Throughout hundreds of years of colonization and slavery, both proslavery and most antislavery white Christians adopted the view that black people were biologically and unalterably inferior to white people. Some white Christians even argued that enslaved people could not become Christians. But most white Christians eventually believed that enslaved black people would be better slaves if they converted to Christianity. Regardless, most churches were segregated. And before the end of slavery in the 1860s, if white Christians did allow non-white people into their churches, they had to sit in the back or in balconies. One can understand why black people left these white churches as soon as it was legally possible—the racism black people experienced in white churches was insufferable and anti-Christian. The final segregation of American Christian communities happened after the Civil War of the 1860s: most black Christians left white communities and created independent African American denominations and congregations that are still with us today. Black people left white churches because of the sin of racism.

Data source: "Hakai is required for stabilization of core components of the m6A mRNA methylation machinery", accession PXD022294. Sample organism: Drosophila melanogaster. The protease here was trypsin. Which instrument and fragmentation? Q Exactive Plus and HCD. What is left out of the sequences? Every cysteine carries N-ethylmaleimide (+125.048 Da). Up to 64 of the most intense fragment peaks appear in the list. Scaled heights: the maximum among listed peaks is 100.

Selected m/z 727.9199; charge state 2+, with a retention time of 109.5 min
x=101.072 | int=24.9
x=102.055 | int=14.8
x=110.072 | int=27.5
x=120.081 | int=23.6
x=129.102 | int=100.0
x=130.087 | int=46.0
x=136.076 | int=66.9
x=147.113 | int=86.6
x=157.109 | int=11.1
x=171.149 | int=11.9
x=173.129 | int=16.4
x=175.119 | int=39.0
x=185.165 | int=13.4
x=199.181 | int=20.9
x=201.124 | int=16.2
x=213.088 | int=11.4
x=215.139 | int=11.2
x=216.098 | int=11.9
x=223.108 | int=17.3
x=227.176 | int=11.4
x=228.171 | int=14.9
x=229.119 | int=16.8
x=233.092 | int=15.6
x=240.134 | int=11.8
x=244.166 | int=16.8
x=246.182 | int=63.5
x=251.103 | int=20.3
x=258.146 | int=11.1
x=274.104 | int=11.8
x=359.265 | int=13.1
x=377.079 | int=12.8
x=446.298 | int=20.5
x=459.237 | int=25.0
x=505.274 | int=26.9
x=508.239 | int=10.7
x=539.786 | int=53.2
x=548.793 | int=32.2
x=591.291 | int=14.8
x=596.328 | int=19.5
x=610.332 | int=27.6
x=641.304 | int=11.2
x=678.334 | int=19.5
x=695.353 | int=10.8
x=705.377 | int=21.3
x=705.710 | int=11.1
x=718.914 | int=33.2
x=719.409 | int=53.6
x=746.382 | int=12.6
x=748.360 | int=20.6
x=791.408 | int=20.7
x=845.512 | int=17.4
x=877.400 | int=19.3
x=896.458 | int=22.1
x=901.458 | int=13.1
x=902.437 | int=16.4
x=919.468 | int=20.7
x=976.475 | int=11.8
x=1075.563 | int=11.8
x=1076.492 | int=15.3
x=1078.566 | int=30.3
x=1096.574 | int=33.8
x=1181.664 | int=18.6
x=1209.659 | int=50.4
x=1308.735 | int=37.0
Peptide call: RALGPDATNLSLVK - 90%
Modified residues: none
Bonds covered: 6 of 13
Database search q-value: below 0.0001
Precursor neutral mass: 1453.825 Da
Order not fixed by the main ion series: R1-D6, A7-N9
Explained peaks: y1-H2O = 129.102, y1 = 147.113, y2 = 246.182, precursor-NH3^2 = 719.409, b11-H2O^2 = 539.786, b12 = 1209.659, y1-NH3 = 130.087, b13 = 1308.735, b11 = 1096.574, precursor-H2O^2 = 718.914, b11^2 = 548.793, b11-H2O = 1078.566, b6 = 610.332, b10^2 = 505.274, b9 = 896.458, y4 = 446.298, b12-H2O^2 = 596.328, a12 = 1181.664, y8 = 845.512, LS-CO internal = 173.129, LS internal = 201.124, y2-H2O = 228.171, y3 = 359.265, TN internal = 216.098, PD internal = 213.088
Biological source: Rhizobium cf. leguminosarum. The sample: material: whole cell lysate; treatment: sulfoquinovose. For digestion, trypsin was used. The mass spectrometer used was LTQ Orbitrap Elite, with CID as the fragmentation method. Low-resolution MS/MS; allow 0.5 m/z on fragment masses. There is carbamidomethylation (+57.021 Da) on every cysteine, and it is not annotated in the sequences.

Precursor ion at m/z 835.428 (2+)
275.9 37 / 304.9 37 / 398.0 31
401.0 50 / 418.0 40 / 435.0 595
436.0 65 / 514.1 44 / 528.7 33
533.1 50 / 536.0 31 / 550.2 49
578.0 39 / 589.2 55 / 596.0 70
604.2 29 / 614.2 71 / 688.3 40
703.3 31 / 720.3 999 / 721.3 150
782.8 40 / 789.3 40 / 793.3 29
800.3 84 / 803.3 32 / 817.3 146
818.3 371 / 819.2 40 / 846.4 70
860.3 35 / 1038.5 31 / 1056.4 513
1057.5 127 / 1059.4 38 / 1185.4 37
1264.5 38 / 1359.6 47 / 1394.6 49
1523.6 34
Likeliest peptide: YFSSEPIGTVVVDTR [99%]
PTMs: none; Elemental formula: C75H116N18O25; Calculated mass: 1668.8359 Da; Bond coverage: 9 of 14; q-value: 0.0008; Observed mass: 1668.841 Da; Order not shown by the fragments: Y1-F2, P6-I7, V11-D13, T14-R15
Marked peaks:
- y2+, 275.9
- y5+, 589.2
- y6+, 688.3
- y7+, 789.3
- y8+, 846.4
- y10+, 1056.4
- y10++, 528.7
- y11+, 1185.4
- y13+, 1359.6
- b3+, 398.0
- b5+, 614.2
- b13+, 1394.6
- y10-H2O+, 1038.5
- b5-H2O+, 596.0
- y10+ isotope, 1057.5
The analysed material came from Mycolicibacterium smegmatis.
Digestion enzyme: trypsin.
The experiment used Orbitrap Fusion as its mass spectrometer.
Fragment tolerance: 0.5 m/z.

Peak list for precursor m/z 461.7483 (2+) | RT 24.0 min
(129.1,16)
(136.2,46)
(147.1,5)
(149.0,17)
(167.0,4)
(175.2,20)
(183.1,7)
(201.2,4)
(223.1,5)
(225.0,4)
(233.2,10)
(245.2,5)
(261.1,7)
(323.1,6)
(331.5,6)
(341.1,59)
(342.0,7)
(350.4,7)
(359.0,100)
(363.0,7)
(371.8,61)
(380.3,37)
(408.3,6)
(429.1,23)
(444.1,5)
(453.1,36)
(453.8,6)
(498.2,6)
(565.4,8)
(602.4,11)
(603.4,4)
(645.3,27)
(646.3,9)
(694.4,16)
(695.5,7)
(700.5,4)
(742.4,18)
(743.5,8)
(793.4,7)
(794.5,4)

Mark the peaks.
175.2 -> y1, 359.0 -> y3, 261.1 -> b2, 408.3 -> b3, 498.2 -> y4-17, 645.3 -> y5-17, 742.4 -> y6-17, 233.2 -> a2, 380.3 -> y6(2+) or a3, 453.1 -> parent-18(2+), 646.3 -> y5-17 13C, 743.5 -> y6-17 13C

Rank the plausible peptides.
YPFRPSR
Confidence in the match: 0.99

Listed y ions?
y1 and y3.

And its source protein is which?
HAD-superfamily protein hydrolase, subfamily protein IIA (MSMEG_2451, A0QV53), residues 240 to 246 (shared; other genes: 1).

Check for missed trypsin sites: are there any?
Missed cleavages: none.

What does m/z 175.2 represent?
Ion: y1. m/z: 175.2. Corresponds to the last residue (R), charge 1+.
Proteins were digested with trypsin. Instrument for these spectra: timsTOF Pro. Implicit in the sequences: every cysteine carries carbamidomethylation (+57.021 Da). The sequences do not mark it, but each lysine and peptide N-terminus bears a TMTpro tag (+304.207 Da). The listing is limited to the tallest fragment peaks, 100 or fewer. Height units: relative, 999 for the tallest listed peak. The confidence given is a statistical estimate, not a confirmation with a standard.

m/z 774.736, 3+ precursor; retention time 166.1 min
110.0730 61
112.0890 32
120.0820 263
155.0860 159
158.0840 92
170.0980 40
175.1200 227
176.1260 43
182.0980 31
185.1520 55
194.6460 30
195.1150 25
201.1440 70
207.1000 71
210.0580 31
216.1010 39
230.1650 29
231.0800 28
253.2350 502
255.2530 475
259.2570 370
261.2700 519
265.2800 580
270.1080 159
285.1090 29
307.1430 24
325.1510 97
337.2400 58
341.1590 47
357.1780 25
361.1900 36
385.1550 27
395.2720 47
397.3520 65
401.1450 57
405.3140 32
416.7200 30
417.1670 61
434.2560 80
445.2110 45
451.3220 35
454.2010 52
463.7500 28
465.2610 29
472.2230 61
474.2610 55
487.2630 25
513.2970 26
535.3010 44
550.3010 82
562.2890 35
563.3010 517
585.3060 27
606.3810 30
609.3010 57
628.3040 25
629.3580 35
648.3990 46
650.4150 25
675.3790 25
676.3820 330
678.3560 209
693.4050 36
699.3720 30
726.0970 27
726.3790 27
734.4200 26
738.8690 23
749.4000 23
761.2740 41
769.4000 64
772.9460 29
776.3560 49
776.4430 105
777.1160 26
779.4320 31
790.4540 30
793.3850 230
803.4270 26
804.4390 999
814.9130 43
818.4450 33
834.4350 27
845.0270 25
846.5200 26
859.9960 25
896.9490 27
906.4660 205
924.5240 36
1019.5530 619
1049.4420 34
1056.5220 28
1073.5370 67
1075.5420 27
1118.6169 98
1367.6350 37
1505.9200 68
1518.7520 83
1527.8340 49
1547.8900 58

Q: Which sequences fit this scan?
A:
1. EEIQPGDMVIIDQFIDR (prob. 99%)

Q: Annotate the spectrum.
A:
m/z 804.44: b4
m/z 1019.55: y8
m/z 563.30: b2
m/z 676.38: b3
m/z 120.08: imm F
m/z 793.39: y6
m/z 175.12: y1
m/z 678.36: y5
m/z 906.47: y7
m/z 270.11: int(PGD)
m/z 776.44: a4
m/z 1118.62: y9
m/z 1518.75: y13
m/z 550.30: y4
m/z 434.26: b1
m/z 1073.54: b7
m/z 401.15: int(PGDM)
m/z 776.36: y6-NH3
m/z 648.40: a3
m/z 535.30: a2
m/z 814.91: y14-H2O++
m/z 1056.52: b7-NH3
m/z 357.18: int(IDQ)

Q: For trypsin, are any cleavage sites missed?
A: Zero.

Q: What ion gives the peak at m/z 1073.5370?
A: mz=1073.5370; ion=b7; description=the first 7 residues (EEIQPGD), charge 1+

Furthermore, most white Christians favored the segregation of churches from the 1860s to the 1970s. Many white Christians, including Churches of Christ, even gave of their resources to ensure that black people had separate spaces for worship. From then until now, when Christian communities gather on Sunday mornings to worship a Savior who broke down every potential division between his people and called us into unity rooted in the love of God, we worship for the most part in racially homogenous communities.
The historical answer to our question is simple and tragic. We segregate because of the sin of racism. This problem we inherited is rooted in more than 400 years of history that has powerfully shaped all our communities and all our national and ecclesial institutions. And there are no easy answers. But when we’re reflecting on Christ’s prayer for Christian unity, and when we live in a nation that has systematically sorted “white” and “black” and other “colors” of people into different groups, and when our Christian communities reflect this racist division, surely we should not be comfortable with our current situation.
What can we do about this? That is the next question. But white Christians cannot properly address that question until we own and repent of the church’s complicity in racism. We are segregated today because of the racism of white people in the past.
Lord, have mercy! Give us the humility to repent and the courage to tell the truth as we seek racial healing and unity in your church. May we be one so that the world may believe.